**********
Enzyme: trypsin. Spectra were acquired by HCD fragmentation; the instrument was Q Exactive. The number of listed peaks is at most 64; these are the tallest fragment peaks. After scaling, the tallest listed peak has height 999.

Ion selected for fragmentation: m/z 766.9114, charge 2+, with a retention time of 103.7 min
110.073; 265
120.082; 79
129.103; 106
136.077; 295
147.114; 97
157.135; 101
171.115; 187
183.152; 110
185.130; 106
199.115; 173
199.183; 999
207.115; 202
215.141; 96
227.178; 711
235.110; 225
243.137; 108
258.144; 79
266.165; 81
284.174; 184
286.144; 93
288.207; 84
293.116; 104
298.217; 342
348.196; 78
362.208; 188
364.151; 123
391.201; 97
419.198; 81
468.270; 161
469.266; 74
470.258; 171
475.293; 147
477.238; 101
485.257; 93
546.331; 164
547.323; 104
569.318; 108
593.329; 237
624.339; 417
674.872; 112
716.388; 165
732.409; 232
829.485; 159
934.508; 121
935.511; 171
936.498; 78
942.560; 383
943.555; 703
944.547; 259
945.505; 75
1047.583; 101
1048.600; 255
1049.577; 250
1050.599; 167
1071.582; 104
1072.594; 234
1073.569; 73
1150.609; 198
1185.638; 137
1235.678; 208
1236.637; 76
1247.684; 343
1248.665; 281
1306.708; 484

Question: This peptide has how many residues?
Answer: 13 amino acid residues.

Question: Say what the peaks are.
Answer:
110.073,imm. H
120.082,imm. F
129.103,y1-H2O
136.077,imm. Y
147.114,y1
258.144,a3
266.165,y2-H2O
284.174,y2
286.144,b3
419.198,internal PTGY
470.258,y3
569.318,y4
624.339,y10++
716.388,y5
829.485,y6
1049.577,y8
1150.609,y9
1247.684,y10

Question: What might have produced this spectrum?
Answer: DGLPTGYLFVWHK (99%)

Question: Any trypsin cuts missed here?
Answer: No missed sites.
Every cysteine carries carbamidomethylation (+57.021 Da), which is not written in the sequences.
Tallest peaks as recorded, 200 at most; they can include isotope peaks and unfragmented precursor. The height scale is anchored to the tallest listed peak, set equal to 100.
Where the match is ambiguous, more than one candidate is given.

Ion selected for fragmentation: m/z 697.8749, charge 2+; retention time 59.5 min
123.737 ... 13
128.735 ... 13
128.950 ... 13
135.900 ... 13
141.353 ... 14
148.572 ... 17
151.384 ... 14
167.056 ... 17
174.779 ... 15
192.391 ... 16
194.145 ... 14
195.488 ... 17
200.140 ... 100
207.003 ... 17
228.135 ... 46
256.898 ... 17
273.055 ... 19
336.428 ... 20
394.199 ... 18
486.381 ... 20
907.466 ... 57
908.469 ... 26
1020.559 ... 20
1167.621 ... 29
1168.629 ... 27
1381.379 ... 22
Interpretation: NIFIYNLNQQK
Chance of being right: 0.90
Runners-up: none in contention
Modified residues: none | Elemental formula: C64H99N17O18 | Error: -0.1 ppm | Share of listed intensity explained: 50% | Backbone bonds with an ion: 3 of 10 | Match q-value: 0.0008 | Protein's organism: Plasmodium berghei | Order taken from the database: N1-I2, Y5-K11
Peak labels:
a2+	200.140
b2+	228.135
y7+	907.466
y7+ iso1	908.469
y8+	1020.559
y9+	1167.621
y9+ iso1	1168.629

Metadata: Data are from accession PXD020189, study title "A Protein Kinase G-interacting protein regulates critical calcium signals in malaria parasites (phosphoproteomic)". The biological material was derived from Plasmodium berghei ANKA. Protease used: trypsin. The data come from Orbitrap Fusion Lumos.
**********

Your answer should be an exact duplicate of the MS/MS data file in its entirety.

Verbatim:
Enzyme: trypsin. Spectra were acquired by HCD fragmentation; the instrument was Q Exactive. The number of listed peaks is at most 64; these are the tallest fragment peaks. After scaling, the tallest listed peak has height 999.

Ion selected for fragmentation: m/z 766.9114, charge 2+, with a retention time of 103.7 min
110.073; 265
120.082; 79
129.103; 106
136.077; 295
147.114; 97
157.135; 101
171.115; 187
183.152; 110
185.130; 106
199.115; 173
199.183; 999
207.115; 202
215.141; 96
227.178; 711
235.110; 225
243.137; 108
258.144; 79
266.165; 81
284.174; 184
286.144; 93
288.207; 84
293.116; 104
298.217; 342
348.196; 78
362.208; 188
364.151; 123
391.201; 97
419.198; 81
468.270; 161
469.266; 74
470.258; 171
475.293; 147
477.238; 101
485.257; 93
546.331; 164
547.323; 104
569.318; 108
593.329; 237
624.339; 417
674.872; 112
716.388; 165
732.409; 232
829.485; 159
934.508; 121
935.511; 171
936.498; 78
942.560; 383
943.555; 703
944.547; 259
945.505; 75
1047.583; 101
1048.600; 255
1049.577; 250
1050.599; 167
1071.582; 104
1072.594; 234
1073.569; 73
1150.609; 198
1185.638; 137
1235.678; 208
1236.637; 76
1247.684; 343
1248.665; 281
1306.708; 484

Question: This peptide has how many residues?
Answer: 13 amino acid residues.

Question: Say what the peaks are.
Answer:
110.073,imm. H
120.082,imm. F
129.103,y1-H2O
136.077,imm. Y
147.114,y1
258.144,a3
266.165,y2-H2O
284.174,y2
286.144,b3
419.198,internal PTGY
470.258,y3
569.318,y4
624.339,y10++
716.388,y5
829.485,y6
1049.577,y8
1150.609,y9
1247.684,y10

Question: What might have produced this spectrum?
Answer: DGLPTGYLFVWHK (99%)

Question: Any trypsin cuts missed here?
Answer: No missed sites.
Every cysteine carries carbamidomethylation (+57.021 Da), which is not written in the sequences.
Tallest peaks as recorded, 200 at most; they can include isotope peaks and unfragmented precursor. The height scale is anchored to the tallest listed peak, set equal to 100.
Where the match is ambiguous, more than one candidate is given.

Ion selected for fragmentation: m/z 697.8749, charge 2+; retention time 59.5 min
123.737 ... 13
128.735 ... 13
128.950 ... 13
135.900 ... 13
141.353 ... 14
148.572 ... 17
151.384 ... 14
167.056 ... 17
174.779 ... 15
192.391 ... 16
194.145 ... 14
195.488 ... 17
200.140 ... 100
207.003 ... 17
228.135 ... 46
256.898 ... 17
273.055 ... 19
336.428 ... 20
394.199 ... 18
486.381 ... 20
907.466 ... 57
908.469 ... 26
1020.559 ... 20
1167.621 ... 29
1168.629 ... 27
1381.379 ... 22
Interpretation: NIFIYNLNQQK
Chance of being right: 0.90
Runners-up: none in contention
Modified residues: none | Elemental formula: C64H99N17O18 | Error: -0.1 ppm | Share of listed intensity explained: 50% | Backbone bonds with an ion: 3 of 10 | Match q-value: 0.0008 | Protein's organism: Plasmodium berghei | Order taken from the database: N1-I2, Y5-K11
Peak labels:
a2+	200.140
b2+	228.135
y7+	907.466
y7+ iso1	908.469
y8+	1020.559
y9+	1167.621
y9+ iso1	1168.629

Metadata: Data are from accession PXD020189, study title "A Protein Kinase G-interacting protein regulates critical calcium signals in malaria parasites (phosphoproteomic)". The biological material was derived from Plasmodium berghei ANKA. Protease used: trypsin. The data come from Orbitrap Fusion Lumos.